Chad Mitchell, a former Henderson detective, testified in his own deposition in the civil case that he relied in part on Borgia’s interview with one of the couple’s daughters in deciding to wrap up his original investigation on Feb. 19, 2015. He said the interview had corroborated Dennis’ contention that Winters was suicidal.
But when presented with some of the circumstantial evidence collected by the attorneys for the Winters family, Mitchell started to question his decision to close the case.
Mitchell, now a patrol officer for Henderson police, said he was unaware that, just days after the death, Dennis cashed a $180,000 check drawn from his wife’s bank account.
The detective also did not collect Dennis’ phone records around the time of his wife’s death. Lawyers for her parents reported that Dennis had made several phone calls, including some to his drug dealer the morning she died. Had he been aware of the calls, Mitchell said, he would not have closed his investigation.
“I’d have some questions as to why those weren’t told to me,” Mitchell said. “And I’d want to know who they were to and why those phone calls were being made at that time frame especially. … So it would have definitely piqued my interest as to why he’s making additional phone calls when his wife is lying dying next to him.”
Mitchell said he also was not aware at the time about Dennis’ now-admitted drug use.
DETECTIVE: NO PROBABLE CAUSE
Still, when questioned further by Schonfeld, Mitchell was hesitant to conclude that Winters had been killed.
“As you sit here, you’re still not convinced that this was a murder, correct?” Schonfeld asked during the Aug. 30 deposition.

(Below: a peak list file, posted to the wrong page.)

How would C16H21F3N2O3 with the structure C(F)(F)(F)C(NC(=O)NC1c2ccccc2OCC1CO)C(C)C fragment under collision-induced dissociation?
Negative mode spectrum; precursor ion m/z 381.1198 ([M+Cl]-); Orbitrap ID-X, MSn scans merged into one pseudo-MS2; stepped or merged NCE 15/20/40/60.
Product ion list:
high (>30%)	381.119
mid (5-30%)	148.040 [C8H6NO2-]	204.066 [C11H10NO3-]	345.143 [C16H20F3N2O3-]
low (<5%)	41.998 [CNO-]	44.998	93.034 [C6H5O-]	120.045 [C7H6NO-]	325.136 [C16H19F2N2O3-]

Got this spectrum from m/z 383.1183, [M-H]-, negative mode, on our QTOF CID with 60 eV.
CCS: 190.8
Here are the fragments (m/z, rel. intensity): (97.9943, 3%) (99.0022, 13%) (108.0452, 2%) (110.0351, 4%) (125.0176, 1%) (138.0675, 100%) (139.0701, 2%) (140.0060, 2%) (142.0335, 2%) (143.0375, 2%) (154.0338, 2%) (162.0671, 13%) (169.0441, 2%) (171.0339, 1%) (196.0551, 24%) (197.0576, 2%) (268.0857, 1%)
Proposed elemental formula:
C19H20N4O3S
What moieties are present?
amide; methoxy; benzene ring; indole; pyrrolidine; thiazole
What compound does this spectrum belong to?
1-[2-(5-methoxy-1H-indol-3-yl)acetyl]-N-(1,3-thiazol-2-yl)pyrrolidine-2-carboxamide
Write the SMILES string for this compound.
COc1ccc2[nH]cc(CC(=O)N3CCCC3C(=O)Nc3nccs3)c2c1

“I’m convinced that it needs definitely some further investigation,” Mitchell replied. “But none of what I heard today proves murder.”
“Right,” Schonfeld said. “And none of what you heard today would give you probable cause with which to charge Mr. Dennis with murder, correct?”
Mitchell responded, “Correct.”
He said Dennis had been drinking and his behavior appeared erratic, but that also did not give police enough reason to pursue charges.
According to his testimony, Mitchell met with Borgia at St. Rose Dominican Hospital, Siena campus, and the two examined Winters’ body together.
“There was nothing really outwardly about the body that screamed foul play,” Mitchell said.
But in her deposition, Borgia acknowledged that she never had seen a case in her short career as a coroner’s investigator in which someone had drunk antifreeze.
“Did it not strike you as odd that this decedent had supposedly ingested antifreeze?” Sgro asked.
“No,” Borgia responded.
“There was nothing … no light that went off, no switch that clicked in terms of how this woman was poisoned supposedly with antifreeze?” the attorney asked.
“No,” she replied.
Borgia acknowledged, however, that she might have changed her opinion that Winters killed herself had she known about the evidence uncovered by her family.
“If the totality of what I’m beginning to represent to you is true, does it look like this is the kind of case that probably needed more than two hours … worth of your time?” Sgro asked.
“Yes,” Borgia replied.